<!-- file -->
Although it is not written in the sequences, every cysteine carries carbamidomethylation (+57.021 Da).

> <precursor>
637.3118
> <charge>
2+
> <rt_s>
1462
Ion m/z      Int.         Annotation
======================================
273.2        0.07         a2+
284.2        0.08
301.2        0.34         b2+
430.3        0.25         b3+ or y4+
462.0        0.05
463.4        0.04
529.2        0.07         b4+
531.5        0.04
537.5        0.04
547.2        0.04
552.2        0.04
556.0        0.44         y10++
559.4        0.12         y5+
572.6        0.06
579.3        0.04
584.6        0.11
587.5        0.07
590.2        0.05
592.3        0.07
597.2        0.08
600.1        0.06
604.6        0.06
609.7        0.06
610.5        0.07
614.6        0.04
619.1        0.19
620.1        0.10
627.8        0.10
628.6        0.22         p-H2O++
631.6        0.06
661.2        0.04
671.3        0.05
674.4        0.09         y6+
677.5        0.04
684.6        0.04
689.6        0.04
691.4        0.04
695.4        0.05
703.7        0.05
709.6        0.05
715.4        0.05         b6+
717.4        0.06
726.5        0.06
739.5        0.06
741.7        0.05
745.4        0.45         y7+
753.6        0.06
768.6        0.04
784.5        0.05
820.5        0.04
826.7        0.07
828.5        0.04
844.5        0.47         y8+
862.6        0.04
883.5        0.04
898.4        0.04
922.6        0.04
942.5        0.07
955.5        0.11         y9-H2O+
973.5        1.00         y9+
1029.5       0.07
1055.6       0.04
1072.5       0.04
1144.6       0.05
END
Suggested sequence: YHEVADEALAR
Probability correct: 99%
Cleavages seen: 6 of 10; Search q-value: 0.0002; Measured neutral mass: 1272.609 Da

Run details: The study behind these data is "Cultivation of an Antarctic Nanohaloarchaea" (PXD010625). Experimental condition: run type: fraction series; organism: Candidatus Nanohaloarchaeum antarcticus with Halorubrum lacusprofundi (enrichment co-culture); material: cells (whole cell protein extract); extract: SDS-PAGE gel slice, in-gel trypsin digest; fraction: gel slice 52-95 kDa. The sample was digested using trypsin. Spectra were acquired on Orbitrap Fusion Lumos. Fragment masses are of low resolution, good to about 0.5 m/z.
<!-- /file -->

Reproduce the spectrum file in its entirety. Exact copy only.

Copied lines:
Although it is not written in the sequences, every cysteine carries carbamidomethylation (+57.021 Da).

> <precursor>
637.3118
> <charge>
2+
> <rt_s>
1462
Ion m/z      Int.         Annotation
======================================
273.2        0.07         a2+
284.2        0.08
301.2        0.34         b2+
430.3        0.25         b3+ or y4+
462.0        0.05
463.4        0.04
529.2        0.07         b4+
531.5        0.04
537.5        0.04
547.2        0.04
552.2        0.04
556.0        0.44         y10++
559.4        0.12         y5+
572.6        0.06
579.3        0.04
584.6        0.11
587.5        0.07
590.2        0.05
592.3        0.07
597.2        0.08
600.1        0.06
604.6        0.06
609.7        0.06
610.5        0.07
614.6        0.04
619.1        0.19
620.1        0.10
627.8        0.10
628.6        0.22         p-H2O++
631.6        0.06
661.2        0.04
671.3        0.05
674.4        0.09         y6+
677.5        0.04
684.6        0.04
689.6        0.04
691.4        0.04
695.4        0.05
703.7        0.05
709.6        0.05
715.4        0.05         b6+
717.4        0.06
726.5        0.06
739.5        0.06
741.7        0.05
745.4        0.45         y7+
753.6        0.06
768.6        0.04
784.5        0.05
820.5        0.04
826.7        0.07
828.5        0.04
844.5        0.47         y8+
862.6        0.04
883.5        0.04
898.4        0.04
922.6        0.04
942.5        0.07
955.5        0.11         y9-H2O+
973.5        1.00         y9+
1029.5       0.07
1055.6       0.04
1072.5       0.04
1144.6       0.05
END
Suggested sequence: YHEVADEALAR
Probability correct: 99%
Cleavages seen: 6 of 10; Search q-value: 0.0002; Measured neutral mass: 1272.609 Da

Run details: The study behind these data is "Cultivation of an Antarctic Nanohaloarchaea" (PXD010625). Experimental condition: run type: fraction series; organism: Candidatus Nanohaloarchaeum antarcticus with Halorubrum lacusprofundi (enrichment co-culture); material: cells (whole cell protein extract); extract: SDS-PAGE gel slice, in-gel trypsin digest; fraction: gel slice 52-95 kDa. The sample was digested using trypsin. Spectra were acquired on Orbitrap Fusion Lumos. Fragment masses are of low resolution, good to about 0.5 m/z.